To hear Newt Gingrich tell it, South Carolina is his do-or-die state, the Alamo where he makes his stand as the conservative alternative to Mitt Romney. The hour is late, according to the former House speaker: if he doesn’t win Saturday’s primary, the GOP likely ends up with a moderate nominee who loses in November.

There’s far less drama in Rick Santorum’s assessment of the state of Republican race. In his version, the action simply moves to Florida if Romney wins South Carolina, and sooner or later a single candidate will get a clean shot against the former Massachusetts governor.

Regardless of who’s right, those starkly different outlooks provide an insight into the thinking in each camp — and a clear-eyed appraisal of the situation on the ground in the first-in-the-South primary.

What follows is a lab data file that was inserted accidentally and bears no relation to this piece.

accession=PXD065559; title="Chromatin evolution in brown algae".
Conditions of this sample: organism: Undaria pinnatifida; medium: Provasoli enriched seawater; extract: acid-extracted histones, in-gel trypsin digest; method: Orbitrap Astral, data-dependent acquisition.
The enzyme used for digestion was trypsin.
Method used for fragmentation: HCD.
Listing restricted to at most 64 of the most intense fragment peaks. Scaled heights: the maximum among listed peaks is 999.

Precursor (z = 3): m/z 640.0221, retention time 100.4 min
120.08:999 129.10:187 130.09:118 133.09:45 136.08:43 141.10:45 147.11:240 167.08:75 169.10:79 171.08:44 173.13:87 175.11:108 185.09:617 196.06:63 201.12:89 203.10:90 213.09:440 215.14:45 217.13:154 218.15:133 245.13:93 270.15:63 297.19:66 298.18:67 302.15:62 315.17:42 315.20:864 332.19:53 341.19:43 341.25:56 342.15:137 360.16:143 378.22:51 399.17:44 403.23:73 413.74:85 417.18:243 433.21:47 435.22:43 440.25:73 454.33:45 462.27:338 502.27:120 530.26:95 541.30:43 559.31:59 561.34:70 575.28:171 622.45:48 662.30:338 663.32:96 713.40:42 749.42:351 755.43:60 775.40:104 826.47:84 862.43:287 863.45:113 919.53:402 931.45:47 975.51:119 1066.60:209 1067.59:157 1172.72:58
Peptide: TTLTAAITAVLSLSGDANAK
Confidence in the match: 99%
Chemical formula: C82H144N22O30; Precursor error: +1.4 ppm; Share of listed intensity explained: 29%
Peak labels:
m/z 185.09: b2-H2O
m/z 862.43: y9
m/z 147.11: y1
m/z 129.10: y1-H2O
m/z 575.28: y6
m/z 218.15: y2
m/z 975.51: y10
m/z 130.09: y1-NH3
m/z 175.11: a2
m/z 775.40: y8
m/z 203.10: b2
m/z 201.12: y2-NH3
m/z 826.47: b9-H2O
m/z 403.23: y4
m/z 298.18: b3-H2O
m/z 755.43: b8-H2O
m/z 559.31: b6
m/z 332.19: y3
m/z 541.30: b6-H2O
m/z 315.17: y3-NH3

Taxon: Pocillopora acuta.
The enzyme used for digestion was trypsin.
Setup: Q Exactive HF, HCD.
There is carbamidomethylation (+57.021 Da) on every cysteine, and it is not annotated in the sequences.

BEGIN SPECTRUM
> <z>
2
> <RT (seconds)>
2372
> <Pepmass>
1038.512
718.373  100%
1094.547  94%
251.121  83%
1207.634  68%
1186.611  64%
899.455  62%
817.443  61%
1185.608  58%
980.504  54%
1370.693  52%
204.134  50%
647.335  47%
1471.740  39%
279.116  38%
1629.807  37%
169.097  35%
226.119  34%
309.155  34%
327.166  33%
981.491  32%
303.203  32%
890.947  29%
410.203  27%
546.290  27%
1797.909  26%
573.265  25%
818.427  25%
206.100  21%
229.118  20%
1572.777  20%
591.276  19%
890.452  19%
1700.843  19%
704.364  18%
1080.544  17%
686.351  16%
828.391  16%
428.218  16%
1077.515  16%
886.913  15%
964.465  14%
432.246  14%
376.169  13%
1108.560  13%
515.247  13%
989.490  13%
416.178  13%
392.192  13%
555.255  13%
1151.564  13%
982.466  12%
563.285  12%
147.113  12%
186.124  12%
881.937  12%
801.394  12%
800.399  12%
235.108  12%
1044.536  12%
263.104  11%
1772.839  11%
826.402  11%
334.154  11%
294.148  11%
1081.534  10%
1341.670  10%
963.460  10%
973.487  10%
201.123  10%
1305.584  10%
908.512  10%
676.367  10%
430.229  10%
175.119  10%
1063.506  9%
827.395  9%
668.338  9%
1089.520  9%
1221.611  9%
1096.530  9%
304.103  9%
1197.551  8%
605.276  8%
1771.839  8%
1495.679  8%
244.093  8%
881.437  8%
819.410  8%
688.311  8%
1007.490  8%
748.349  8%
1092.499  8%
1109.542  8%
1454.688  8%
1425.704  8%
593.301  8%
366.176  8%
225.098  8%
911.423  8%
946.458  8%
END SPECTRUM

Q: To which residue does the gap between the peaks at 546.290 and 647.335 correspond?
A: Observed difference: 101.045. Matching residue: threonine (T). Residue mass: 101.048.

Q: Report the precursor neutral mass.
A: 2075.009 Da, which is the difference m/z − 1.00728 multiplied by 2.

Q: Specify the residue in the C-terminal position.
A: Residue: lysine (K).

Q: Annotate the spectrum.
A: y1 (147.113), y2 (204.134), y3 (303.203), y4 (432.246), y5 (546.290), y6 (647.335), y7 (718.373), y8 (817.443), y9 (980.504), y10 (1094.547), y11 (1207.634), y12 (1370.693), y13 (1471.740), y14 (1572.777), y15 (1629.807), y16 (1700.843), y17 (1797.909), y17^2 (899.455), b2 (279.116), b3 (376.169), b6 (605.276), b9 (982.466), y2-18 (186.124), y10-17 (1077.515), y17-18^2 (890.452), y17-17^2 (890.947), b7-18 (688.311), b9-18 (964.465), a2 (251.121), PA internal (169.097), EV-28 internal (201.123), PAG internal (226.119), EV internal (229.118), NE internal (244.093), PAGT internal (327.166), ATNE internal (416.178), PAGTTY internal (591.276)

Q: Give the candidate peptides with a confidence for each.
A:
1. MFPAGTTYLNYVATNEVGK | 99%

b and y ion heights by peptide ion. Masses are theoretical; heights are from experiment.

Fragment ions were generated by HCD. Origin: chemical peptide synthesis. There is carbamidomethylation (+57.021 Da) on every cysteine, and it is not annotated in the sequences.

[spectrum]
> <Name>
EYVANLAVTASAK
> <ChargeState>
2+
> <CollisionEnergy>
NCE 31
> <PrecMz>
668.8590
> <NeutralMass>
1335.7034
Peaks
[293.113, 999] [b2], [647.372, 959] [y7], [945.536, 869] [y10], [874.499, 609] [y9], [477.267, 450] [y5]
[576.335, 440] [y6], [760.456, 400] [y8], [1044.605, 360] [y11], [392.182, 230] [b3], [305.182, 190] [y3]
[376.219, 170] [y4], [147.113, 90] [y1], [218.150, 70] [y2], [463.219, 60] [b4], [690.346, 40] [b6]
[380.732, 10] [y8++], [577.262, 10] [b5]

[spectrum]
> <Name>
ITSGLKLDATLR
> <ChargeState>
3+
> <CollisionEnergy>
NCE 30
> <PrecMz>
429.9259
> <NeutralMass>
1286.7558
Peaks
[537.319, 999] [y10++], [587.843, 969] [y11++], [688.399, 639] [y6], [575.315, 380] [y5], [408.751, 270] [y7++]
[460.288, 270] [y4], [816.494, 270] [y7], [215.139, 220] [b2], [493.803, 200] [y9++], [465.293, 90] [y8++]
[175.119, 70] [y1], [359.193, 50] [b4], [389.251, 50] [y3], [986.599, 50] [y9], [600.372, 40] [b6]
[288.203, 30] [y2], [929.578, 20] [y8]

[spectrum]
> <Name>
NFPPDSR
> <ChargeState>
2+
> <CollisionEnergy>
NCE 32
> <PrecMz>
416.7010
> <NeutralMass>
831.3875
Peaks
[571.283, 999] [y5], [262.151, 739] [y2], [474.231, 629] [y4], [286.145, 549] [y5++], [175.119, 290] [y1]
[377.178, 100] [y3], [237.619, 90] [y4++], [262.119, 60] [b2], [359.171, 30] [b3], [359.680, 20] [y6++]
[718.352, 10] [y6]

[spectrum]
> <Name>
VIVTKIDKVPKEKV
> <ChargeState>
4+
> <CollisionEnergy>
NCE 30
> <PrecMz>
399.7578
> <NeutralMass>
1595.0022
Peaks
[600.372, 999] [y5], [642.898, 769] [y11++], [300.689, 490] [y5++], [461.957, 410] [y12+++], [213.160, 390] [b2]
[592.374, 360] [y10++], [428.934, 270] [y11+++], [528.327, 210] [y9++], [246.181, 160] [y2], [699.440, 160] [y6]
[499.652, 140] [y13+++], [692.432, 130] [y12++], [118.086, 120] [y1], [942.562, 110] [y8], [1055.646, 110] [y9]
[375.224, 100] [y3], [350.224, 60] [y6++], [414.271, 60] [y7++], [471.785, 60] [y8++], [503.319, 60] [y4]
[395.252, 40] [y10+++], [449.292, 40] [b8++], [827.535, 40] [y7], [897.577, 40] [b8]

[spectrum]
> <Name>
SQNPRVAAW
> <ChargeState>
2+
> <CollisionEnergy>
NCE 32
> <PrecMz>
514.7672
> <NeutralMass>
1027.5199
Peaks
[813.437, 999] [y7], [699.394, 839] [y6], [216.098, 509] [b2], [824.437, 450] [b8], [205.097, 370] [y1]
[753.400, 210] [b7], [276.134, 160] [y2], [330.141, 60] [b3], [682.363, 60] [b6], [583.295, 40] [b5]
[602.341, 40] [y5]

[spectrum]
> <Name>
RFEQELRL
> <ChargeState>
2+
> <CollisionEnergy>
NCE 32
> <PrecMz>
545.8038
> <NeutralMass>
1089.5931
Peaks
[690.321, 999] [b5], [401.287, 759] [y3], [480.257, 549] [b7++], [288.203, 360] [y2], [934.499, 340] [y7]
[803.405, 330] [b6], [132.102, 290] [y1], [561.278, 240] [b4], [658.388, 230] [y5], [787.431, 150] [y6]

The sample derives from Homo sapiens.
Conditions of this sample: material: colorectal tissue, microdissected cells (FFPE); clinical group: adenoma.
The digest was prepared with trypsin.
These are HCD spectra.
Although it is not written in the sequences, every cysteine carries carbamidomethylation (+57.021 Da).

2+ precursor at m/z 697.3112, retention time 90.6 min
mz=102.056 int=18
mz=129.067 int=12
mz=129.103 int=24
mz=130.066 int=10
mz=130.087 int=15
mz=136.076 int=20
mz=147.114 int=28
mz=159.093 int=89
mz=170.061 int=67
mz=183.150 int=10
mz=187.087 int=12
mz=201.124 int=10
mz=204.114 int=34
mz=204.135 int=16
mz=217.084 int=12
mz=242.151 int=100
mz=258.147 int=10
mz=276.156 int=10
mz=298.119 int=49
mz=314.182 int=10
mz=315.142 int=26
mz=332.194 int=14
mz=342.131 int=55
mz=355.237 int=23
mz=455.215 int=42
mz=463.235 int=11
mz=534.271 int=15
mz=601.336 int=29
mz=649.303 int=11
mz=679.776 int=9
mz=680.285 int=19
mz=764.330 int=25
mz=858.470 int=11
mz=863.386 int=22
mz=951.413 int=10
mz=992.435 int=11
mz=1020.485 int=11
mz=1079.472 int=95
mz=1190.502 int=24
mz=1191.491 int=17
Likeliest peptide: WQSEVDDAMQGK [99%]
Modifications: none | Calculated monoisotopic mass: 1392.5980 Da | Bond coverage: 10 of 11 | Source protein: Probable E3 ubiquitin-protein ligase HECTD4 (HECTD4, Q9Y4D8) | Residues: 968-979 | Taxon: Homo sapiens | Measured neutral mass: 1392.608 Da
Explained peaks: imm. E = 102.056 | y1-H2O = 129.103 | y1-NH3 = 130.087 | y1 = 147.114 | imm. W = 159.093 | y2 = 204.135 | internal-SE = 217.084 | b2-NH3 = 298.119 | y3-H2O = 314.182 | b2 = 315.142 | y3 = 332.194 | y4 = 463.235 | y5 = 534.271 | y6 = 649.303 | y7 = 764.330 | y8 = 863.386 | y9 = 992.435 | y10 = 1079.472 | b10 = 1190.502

Gingrich understands that South Carolina is his best shot at winning after two disappointing early state finishes and Florida — a big, expensive state where’s he’s not well-organized — looming after Saturday’s contest. Santorum can read the tea leaves, too. The polls suggest he’s not going to win here, so there’s no point in speaking in absolutes. Better to diminish expectations and see if he can gain some traction in Florida.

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